Arvind Otta, 18 Jan, 2022
As the child grows and makes further advances in ability and understanding, his interactions with his parents become more extensive, more complex, and subtler. By the time the child is in nursery school, parental handling of specific needs such as hunger is less salient in determining the child's personality and behaviours. But general global features of the home atmosphere and parental attitudes become more critical. We refer to qualities like warmth, protectiveness, acceptance, criticism, affectionateness, punitiveness, friction, permissiveness (or restrictiveness), democracy (or authoritarian control), firmness of discipline, and parental involvement with the child. These home and family variables significantly influence children's social behaviour, personality characteristics, and attitudes, as a number of investigations demonstrate.
In one study, conducted at the Fels Institute in Yellow Springs, Ohio, subjects were carefully observed in nursery school and then rated on a wide variety of personality characteristics, such as aggression, dependency, creativity, cooperation, leadership, and originality. A home visitor visited each subject's home, saw him in interactions with his parents, and assessed the home atmosphere on thirty carefully defined scales, for example, protectiveness, affectionateness, acceptance, and severity of penalties. These home ratings fell into clusters or groups of related variables - democracy in the home, control, indulgence, restrictiveness, and activity.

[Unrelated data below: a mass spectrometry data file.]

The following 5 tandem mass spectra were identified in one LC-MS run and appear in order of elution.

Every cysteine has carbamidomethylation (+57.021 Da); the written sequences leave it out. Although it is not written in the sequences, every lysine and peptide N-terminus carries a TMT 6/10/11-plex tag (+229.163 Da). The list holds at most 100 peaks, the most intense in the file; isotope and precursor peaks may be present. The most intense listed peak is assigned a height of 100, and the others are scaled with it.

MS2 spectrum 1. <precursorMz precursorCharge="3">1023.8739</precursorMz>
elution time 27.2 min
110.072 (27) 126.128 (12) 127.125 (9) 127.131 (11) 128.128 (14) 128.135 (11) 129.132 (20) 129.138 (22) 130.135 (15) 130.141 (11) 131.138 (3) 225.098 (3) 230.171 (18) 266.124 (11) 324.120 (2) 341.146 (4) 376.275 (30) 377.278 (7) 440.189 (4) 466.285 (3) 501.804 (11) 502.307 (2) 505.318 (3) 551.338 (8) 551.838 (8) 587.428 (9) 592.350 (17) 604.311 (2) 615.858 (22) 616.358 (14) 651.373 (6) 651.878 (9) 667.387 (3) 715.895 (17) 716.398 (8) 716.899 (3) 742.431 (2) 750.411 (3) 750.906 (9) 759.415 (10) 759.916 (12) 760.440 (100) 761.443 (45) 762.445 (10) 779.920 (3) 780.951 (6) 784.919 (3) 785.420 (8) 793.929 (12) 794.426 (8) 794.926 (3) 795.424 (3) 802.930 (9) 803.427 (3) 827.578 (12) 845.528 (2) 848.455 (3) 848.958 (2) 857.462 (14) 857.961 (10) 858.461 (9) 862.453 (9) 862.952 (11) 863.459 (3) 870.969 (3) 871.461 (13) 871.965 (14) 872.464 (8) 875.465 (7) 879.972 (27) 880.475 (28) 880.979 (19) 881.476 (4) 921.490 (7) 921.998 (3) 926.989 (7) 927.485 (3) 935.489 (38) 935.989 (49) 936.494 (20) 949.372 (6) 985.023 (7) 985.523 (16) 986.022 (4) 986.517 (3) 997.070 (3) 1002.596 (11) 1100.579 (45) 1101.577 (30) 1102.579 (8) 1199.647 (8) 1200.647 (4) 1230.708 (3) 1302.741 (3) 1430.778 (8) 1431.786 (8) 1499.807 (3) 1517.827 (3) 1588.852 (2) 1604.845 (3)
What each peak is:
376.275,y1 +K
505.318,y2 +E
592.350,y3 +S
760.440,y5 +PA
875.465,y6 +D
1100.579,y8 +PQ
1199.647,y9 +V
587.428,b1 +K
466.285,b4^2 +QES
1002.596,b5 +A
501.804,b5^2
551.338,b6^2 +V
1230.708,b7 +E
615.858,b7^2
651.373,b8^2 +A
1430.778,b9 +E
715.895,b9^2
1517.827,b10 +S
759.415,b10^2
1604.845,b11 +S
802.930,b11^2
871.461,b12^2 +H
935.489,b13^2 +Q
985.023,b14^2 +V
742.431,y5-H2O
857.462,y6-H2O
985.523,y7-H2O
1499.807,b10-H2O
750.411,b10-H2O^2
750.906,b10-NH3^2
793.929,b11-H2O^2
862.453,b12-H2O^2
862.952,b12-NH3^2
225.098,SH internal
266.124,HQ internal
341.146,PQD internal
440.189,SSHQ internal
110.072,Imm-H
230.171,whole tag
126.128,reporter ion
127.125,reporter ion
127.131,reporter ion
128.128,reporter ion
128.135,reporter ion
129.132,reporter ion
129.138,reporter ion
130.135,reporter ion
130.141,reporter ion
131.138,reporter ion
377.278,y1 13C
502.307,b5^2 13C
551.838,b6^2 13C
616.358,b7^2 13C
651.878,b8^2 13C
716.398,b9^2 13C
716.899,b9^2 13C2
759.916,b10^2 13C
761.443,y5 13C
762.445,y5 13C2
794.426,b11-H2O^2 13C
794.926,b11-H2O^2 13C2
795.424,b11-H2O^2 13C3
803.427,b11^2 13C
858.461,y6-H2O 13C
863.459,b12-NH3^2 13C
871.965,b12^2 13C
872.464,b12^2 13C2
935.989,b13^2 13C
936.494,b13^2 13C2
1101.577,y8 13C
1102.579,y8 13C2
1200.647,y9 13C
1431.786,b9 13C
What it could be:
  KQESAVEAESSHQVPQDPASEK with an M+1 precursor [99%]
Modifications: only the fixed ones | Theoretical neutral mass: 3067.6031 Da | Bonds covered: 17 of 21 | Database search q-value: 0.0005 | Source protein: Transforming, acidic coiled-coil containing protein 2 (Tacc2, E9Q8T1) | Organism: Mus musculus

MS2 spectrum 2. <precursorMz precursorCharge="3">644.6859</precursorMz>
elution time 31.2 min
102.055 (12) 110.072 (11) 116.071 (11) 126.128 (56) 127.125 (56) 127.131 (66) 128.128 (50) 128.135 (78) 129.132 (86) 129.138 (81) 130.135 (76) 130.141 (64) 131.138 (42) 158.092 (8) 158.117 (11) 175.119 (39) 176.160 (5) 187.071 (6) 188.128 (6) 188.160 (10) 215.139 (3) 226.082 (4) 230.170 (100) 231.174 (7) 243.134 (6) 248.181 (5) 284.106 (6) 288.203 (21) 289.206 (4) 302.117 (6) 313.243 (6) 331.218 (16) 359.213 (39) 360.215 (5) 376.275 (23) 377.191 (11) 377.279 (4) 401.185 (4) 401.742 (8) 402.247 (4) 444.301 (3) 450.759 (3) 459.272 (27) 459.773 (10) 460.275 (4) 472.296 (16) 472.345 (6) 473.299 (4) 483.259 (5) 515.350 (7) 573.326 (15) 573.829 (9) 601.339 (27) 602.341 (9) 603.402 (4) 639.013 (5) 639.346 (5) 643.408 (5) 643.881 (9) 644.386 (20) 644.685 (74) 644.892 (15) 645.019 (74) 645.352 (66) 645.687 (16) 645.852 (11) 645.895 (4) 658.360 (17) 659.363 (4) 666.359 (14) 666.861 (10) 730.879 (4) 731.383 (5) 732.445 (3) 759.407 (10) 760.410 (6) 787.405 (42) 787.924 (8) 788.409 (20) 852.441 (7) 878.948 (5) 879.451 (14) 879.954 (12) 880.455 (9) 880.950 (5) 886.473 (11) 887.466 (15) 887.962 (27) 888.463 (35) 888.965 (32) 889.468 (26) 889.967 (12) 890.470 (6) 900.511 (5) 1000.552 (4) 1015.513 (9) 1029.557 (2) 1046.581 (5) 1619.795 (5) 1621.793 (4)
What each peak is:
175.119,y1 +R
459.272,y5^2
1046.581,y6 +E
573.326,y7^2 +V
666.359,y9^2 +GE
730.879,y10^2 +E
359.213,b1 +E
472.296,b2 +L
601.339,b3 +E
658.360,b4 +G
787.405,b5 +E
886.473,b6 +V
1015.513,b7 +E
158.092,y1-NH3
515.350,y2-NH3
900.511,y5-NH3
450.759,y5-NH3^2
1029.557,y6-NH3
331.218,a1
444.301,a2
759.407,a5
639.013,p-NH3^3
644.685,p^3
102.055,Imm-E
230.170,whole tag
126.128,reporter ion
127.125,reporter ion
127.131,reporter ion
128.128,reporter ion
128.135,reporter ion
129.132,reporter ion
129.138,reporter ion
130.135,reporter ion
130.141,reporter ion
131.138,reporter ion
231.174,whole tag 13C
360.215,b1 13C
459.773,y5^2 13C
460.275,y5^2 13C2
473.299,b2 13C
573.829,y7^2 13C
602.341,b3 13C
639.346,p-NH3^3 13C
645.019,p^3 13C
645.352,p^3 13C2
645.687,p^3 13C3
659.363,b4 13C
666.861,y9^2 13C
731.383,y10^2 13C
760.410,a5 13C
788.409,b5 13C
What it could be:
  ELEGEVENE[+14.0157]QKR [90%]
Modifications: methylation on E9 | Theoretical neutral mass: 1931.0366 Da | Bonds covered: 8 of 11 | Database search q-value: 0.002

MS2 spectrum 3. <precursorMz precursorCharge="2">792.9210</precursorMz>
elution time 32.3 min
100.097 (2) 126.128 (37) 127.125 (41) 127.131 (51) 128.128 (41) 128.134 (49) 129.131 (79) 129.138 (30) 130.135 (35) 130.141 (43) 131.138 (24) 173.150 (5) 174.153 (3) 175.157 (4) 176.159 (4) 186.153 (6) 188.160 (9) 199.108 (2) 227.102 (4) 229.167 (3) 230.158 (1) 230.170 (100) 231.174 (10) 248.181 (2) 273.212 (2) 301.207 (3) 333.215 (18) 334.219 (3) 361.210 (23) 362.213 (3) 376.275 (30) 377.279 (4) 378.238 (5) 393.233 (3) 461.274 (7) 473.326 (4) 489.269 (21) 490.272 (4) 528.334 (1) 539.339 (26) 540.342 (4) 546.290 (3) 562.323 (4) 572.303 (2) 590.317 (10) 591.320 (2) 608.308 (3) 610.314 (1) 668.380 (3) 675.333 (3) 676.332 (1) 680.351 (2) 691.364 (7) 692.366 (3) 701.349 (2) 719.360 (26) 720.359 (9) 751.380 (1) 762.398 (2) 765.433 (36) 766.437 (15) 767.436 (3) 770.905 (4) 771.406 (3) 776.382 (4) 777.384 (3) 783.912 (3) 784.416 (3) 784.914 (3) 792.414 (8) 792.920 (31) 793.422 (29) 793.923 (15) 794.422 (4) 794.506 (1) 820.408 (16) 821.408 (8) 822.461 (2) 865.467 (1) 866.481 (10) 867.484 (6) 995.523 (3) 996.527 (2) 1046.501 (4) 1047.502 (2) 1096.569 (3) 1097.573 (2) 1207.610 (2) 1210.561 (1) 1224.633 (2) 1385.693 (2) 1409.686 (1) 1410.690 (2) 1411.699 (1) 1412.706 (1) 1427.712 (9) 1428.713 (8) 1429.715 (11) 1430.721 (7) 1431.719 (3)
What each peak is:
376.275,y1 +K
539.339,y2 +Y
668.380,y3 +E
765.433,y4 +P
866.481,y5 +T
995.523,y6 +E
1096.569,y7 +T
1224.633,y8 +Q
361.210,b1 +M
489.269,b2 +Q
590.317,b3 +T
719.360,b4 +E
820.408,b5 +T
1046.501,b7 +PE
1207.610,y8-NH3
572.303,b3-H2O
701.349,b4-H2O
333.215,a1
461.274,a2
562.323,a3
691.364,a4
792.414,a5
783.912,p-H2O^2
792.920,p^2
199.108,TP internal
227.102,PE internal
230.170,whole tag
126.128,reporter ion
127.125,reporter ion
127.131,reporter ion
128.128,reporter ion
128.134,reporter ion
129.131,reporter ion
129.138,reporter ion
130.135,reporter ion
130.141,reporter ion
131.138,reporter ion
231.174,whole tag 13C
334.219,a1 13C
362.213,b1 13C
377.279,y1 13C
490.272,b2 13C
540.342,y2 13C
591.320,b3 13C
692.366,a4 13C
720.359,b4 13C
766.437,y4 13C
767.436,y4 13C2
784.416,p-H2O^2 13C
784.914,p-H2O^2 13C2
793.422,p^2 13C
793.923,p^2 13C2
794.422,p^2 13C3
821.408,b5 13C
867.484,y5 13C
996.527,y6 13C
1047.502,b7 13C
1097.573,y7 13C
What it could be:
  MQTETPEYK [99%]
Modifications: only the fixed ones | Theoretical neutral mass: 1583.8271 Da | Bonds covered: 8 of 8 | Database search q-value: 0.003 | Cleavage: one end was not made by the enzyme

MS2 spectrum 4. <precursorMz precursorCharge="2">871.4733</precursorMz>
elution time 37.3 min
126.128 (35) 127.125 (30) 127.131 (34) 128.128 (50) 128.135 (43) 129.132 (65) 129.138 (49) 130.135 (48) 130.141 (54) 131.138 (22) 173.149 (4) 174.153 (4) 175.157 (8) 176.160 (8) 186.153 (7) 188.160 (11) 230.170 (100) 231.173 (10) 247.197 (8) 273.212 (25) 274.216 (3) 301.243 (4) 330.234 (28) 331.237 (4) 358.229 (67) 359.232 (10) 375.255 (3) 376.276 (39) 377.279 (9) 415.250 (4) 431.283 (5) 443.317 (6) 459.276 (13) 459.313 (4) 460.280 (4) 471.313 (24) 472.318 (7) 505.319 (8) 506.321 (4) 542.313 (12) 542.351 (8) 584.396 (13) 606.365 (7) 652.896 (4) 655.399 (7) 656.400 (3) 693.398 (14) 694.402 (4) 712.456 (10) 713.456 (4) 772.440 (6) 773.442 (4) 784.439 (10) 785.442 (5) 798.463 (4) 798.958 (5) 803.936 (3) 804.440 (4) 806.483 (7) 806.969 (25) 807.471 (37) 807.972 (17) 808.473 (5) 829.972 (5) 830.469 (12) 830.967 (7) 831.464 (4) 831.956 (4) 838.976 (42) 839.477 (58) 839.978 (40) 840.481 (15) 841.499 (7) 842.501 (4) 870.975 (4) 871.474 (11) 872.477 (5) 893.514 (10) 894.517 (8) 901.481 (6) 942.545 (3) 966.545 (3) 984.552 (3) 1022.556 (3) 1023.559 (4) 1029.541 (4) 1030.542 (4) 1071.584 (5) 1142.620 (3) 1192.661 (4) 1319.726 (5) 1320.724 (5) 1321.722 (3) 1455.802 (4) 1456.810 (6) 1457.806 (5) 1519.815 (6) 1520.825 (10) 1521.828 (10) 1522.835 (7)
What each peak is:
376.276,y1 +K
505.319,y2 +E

In democratic homes, parents are characteristically permissive, encouraging their children's curiosity and self-expression. Family decisions and rules are generally formulated on the basis of family discussions. In contrast, homes high in control are restrictive and rules are formulated and communicated by the parents. There is little discussion of problems or disciplinary procedures. As you might anticipate, children from these two types of homes showed profound contrasts in personality. Democratic homes produced outgoing, active, competitive, original, curious, planful, self-assertive, and aggressive children. In nursery school, they tended to be leaders, participating energetically in activities, expressing themselves freely, and occasionally behaving in nonconforming ways. Children from highly controlled homes were conforming, socially unaggressive, well-behaved, quiet, lacking in curiosity and originality, and inhibited in self-expression.
Clearly the behaviour that the children manifested in school was a generalization of the responses rewarded and learned at home. Curiosity and spontaneity, rewarded by democratic parents, were carried over into nursery school. And so were the conformity and acquiescence to parental demands, as well as suppression of curiosity learned at home. and self-expression, that the children of highly controlling parents
In another study, conducted by Baumrind, nursery-school children were intensively observed and then rated on self-control, curiosity about new and exciting stimuli, self-reliance, warmth, and general mood.